The book “Merchants of Doubt“ is about what problems capitalism is having and how to possibly solve them. The conclusion is, that we have to trust science and should use government regulation to address the shortcomings of capitalism.
Why is capitalism not working on problems like global warming?
The idea of capitalism and free markets is, that self-interest is leading people to do things that benefit the general population.
For example: I produce a good and then sell it. Because I would like to increase my living standard, I invent a better process that allows me to be more productive. This way I sell for a lower price to more people and increase sales and profits. I make more money and everyone else can buy my good for lower prices. Everyone profits.
This works as long, as my self-interest of making more money are aligned with a positive effect. If that is not the case, capitalism is not working in this particular area.
For example: For my production, I use a machine that pollutes the air. I could use a filter to reduce the emissions, but the filter costs money and increases costs without increasing my profits. Therefore, I don’t have a personal interest in reducing air pollution.
In this case, the air pollution is called an external cost because the resource “clean air” does not create any costs for my business. The external costs are carried by society in the form of poor air quality.
The nature of external costs is that they are not considered in production. This is the reason capitalism is not working for global warming and other problems with external costs.
Why is the public opinion divided?
The reason that public opinion is divided is that companies and industries are spreading doubt to avoid regulation.
For example: The scientists have figured out that second hand smoke significantly increases the likelihood of cancer in people that inhale it. Therefore, they suggest banning smoking in closed public rooms like restaurants, trains and all sorts of indoor entertainment. As the CEO of a tobacco company, I make a forecast that sees my profits drop by 25% if this regulation is enforced. Therefore, I have a strong incentive to fight the regulation.
Because of this phenomenon, there is a lot of money spend to delude the public and fight regulation to protect profits.
Because companies of one industry can unite and are often better at persuasion, it makes sense that they can pull a lot of people on their sides. This is the reason that public opinion is divided, even though the scientific community is unanimous.
Why are scientists not more aggressive in fighting the false information that is spread by companies?
The reason that scientists often don’t fight the false information that is spread by companies is that they are more interested in the science itself than in the distribution and advertising of the science.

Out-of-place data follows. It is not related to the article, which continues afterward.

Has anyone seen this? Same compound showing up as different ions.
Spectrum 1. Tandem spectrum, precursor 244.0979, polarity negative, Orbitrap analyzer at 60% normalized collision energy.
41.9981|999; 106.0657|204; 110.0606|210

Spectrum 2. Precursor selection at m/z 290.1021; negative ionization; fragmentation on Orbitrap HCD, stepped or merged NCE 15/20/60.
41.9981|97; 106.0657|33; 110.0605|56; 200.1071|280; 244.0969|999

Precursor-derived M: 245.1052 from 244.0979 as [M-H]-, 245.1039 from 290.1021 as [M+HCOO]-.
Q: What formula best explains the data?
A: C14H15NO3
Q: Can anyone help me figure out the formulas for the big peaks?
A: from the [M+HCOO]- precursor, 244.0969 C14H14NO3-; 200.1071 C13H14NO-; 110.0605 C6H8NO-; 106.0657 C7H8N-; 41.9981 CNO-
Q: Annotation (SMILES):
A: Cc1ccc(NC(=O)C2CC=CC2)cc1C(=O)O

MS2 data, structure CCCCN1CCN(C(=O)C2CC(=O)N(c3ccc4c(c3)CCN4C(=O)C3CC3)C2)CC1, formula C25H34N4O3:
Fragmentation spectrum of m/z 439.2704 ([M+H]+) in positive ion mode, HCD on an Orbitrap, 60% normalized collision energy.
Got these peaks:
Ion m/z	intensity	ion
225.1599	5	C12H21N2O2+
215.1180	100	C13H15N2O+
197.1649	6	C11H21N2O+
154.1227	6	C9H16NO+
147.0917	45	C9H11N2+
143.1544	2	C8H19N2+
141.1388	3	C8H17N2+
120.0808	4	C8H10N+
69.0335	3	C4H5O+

Scientists go into science because they want to discover something or do research and explain things. They are often dislike advertising and promoting.
That is the reason that even though they see the false information they are either not interested in correcting it or if they are, they are not as good and successful at promoting their work than whole companies are.
Another factor is that today most scientific discoveries are the result of group work. Because of this group work, there might not be anybody who feels responsible for promoting and spreading the result of the research. In addition, it is not always well-received if one person is defending the research because it might look like this person is claiming the attention for the research, even though it was a group work.
How can we identify good science from bad?
Before writing about how to tell the difference, I would like to quote what the book means when talking about bad science.
It’s science that is obviously fraudulent—when data have been invented, fudged, or manipulated. Bad science is where data have been cherry-picked—when some data have been deliberately left out—or it’s impossible for the reader to understand the steps that were taken to produce or analyze the data. It is a set of claims that can’t be tested, claims that are based on samples that are too small, and claims that don’t follow from the evidence provided. And science is bad—or at least weak—when proponents of a position jump to conclusions on insufficient or inconsistent data. — Merchants of Doubt, page 153
To avoid this kind of bad science, it is advised to only use trustworthy sources. This can be reports that have been awarded with scientific prices, like the Nobel Prize. It can also be scientific journals that use peer review to control the correctness of their articles.
Newspaper in general are not trustworthy scientific sources. The reason for that is that the publishers and editors, who decide what is published, are not scientists and therefore cannot judge the accuracy of an article. This is the reason that newspapers might present “both sides” of an argument, even though scientific journals only present one “side” because that is the scientific correct one.
The book talks about problems that capitalism has. Arguing that dictatorship or communism would be worse is not going to solve the problems that capitalism has.
I think that regulation based on scientific evidence and recommendations is a practical way.
Because I value my freedom, I would like that humanity does not need regulation and rules and that every human would be responsible enough that we would not need regulation. However, I am also practical enough that I believe the problems that scientists present will not solve themselves and need another solution. I think the challenge will be to do the right amount of regulation. Enough to solve the problem, but not more than necessary to preserve liberty.
What are your thoughts on this?